Just finished the NCAA live recruiting period in the month of July:

  • It’s not what it used to be.  The NCAA now allows 3 four-day recruiting periods in consecutive weeks, from Wednesday at 5:00 to Sunday at 5:00.  When I last left division I 9 years ago, July was a free-for-all, with the recruiting period running from July 6-31 without any dead periods.  That was a lot tougher, because you felt like you couldn’t take any days off without missing something important.  In the current system you get two full days off after each period – the travel can still be tough, but it’s not as bad as it used to be.
  • It’s not what you think.  It’s not just a bunch of coaches sitting in a gym all day watching basketball games.  Well, OK, it is what you think.  That’s exactly what it is – but it’s not as easy as you think.  It wears you out more than you would think, and it’s important to find a time once or twice during the day to take a break.  Most of the tournaments have games that start at 8 AM and run until 11 PM.
  • It’s a great place to learn.  You find yourself sitting with different coaches from all different levels and school throughout the country.  I spent a lot of time this period with Rodney Morton, the head coach at Southern Indiana.  We talked a lot about program culture and approach, and it’s really helpful to learn from a successful head coach with a different perspective.  I found myself next to CJ Lee a bunch, who was just hired by Mike Maker at Marist, and played and worked for John Beilein at Michigan.  It was great to hear his perspective on playing and working for one of the best coaches in the country.  Sitting with coaches from all around the country gives you a great chance to learn.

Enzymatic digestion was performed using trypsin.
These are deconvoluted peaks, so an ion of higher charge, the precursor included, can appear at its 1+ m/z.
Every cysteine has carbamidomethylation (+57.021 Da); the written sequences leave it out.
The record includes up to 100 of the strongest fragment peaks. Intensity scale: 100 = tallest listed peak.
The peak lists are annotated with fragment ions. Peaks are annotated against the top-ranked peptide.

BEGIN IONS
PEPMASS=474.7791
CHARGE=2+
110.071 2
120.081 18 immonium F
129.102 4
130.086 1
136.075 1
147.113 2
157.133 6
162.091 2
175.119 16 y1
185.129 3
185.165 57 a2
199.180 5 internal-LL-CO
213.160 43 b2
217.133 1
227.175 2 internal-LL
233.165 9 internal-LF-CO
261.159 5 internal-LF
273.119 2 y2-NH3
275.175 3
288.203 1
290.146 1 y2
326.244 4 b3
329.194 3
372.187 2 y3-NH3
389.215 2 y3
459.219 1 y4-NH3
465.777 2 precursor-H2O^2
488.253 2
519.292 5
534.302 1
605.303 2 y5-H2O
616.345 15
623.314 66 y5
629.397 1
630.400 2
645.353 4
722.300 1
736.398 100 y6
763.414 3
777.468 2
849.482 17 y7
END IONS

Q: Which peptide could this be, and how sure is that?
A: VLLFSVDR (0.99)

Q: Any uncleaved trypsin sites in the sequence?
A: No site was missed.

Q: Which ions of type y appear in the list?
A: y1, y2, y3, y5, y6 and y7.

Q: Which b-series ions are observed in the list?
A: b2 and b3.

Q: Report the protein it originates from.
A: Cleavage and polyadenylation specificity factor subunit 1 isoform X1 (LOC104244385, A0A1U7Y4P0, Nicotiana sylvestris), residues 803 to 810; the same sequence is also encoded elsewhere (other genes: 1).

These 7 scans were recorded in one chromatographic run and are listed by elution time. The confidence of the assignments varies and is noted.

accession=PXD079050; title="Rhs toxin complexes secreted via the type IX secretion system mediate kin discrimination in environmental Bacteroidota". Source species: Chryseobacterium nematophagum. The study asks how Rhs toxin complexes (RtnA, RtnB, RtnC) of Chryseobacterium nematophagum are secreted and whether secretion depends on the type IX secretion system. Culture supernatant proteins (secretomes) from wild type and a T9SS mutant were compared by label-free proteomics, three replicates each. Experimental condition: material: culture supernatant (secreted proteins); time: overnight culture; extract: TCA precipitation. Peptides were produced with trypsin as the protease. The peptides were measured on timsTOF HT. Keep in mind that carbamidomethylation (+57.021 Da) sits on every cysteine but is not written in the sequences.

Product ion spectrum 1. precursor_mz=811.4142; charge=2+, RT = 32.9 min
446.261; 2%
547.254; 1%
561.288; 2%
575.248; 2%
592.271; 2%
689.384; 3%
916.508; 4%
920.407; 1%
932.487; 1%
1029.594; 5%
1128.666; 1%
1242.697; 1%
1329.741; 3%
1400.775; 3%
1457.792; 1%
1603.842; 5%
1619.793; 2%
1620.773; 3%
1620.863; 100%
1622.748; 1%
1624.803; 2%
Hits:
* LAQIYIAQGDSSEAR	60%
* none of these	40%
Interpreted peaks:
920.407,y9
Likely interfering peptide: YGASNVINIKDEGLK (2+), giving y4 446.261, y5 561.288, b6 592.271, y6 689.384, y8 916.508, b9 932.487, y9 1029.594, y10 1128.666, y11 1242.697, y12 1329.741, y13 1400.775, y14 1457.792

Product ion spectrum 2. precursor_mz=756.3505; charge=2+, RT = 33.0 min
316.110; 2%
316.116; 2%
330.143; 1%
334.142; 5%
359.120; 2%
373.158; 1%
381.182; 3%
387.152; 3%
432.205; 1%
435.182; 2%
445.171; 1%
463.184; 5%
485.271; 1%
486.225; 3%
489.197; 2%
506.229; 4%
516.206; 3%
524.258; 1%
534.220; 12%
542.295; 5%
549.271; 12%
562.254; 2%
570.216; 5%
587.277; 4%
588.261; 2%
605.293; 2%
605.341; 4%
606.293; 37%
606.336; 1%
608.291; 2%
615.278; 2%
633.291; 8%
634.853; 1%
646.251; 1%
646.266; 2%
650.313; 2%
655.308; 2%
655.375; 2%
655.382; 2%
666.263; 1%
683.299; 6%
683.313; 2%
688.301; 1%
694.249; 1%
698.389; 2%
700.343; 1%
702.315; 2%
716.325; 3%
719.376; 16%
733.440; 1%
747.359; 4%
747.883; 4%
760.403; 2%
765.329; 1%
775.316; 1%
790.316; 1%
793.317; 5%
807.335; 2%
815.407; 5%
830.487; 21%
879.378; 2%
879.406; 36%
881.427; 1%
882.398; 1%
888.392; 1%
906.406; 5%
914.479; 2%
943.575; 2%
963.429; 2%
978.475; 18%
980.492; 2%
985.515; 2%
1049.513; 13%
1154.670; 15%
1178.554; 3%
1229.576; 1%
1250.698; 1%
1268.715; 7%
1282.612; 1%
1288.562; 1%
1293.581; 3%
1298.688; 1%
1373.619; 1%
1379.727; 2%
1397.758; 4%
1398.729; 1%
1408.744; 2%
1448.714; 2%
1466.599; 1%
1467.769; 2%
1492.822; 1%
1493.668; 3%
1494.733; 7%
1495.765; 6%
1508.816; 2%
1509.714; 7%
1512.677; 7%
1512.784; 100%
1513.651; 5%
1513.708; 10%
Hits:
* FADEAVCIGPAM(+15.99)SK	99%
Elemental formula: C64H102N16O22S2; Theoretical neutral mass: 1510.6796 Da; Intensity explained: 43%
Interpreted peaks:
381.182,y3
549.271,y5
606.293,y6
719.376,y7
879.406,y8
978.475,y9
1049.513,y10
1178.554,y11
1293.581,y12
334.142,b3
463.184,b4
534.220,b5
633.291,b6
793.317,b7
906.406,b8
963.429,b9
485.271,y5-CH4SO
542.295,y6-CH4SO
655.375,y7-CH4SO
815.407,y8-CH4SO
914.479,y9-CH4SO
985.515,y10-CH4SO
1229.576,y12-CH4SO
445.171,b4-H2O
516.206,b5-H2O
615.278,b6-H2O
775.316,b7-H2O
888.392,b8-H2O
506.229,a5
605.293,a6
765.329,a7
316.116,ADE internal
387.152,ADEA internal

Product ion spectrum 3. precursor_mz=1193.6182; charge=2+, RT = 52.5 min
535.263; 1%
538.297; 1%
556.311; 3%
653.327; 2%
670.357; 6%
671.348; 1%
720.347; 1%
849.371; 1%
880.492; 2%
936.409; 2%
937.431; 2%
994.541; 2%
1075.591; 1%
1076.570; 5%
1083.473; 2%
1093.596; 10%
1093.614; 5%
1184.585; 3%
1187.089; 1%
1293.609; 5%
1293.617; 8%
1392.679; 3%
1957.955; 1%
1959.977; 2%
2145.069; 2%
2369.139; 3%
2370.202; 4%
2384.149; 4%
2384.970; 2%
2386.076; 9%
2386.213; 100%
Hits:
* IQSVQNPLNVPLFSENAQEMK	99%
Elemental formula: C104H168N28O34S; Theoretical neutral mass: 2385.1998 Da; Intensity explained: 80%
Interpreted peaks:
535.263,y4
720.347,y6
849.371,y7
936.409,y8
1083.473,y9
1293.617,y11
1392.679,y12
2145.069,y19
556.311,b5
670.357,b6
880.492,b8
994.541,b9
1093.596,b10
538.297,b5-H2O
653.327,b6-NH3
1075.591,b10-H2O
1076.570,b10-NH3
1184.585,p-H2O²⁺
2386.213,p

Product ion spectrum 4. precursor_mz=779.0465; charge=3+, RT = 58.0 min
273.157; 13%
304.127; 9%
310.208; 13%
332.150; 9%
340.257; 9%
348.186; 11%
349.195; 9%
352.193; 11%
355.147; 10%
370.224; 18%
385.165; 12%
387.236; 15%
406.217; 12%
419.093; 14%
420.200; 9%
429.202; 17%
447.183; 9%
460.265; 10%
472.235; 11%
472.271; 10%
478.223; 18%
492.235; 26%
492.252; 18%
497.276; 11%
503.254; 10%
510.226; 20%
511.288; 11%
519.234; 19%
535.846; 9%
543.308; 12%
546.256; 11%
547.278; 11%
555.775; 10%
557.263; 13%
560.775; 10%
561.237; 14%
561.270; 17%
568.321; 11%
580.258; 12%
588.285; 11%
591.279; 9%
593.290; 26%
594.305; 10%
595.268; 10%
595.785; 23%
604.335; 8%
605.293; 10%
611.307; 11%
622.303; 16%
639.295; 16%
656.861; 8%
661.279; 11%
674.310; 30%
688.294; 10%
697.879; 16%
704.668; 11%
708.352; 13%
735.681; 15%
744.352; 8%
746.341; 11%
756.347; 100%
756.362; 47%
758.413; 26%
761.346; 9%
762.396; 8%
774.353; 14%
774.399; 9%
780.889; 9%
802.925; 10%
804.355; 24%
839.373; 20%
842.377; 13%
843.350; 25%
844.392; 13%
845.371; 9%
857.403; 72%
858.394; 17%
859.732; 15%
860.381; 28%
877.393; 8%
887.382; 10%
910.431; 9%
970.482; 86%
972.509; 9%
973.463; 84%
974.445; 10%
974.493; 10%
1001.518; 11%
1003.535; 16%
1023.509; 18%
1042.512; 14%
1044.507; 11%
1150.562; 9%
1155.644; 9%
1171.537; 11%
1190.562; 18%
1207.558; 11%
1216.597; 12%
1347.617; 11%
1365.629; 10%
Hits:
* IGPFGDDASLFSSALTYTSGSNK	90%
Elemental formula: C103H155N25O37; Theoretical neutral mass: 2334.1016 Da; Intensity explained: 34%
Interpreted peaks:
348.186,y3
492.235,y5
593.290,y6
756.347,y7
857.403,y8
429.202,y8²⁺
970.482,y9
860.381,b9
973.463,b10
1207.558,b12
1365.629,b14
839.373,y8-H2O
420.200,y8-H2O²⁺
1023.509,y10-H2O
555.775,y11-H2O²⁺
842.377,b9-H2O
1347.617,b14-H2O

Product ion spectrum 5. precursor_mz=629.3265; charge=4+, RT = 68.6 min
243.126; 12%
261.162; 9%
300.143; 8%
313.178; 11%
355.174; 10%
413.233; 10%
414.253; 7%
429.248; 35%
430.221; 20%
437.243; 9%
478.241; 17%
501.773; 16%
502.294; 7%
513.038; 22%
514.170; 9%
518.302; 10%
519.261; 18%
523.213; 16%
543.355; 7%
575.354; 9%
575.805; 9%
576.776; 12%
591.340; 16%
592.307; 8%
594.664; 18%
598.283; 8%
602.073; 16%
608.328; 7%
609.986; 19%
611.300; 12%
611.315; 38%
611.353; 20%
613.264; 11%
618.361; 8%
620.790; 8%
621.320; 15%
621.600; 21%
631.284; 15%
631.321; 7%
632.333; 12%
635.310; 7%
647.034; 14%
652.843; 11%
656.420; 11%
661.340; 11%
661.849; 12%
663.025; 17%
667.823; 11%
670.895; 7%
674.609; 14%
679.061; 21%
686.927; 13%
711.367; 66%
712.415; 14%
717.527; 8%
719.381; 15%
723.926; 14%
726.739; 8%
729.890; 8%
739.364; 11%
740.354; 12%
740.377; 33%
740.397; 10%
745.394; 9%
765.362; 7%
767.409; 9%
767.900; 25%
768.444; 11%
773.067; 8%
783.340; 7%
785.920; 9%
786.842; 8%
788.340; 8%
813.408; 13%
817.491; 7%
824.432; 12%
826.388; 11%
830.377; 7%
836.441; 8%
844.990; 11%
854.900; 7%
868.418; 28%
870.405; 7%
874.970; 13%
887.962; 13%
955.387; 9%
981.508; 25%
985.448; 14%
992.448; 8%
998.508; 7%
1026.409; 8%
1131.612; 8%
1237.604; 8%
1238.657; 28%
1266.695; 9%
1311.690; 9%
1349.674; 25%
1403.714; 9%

• AAU coaches are dedicated people.  Most of these guys are just doing it because they enjoy coaching and are trying to help kids out, and they are traveling with them for weeks at a time to give them the opportunity to play in these tournaments.  They deserve more credit than they get.
  • Evaluating players is not easy.  Trying to determine if someone is good enough for your level and will fit your culture in these tournaments is difficult.  There are so many factors that may affect how a player looks – the competition might not be very good (or might be really good), they play a ton of games in a short period of time, he might be playing with a group he’s not familiar with, and his team likely doesn’t have a lot of practice time.  It takes a lot of time to know for sure on a kid, and you don’t really have a lot of time.
  • A great staff is vital.  Having guys that are comfortable on the road, who really enjoy evaluating talent and who know what fits your culture is crucial.  It’s just impossible for the head coach to get out and watch every kid you are going to recruit, so the assistants can make a big difference.  I realize every day how lucky I am to have the talent on staff at Maine that we have.
  • It’s not that much of a grind.  The travel can be tough (getting home on Sunday was brutal for a lot of coaches because of bad weather in the middle of the country), but overall everything is manageable.  We are sitting in air conditioned gyms (for the most part) watching basketball games.  It can wear you out and it takes some focus, but it’s not exactly hard labor.  We are very lucky to do what we do.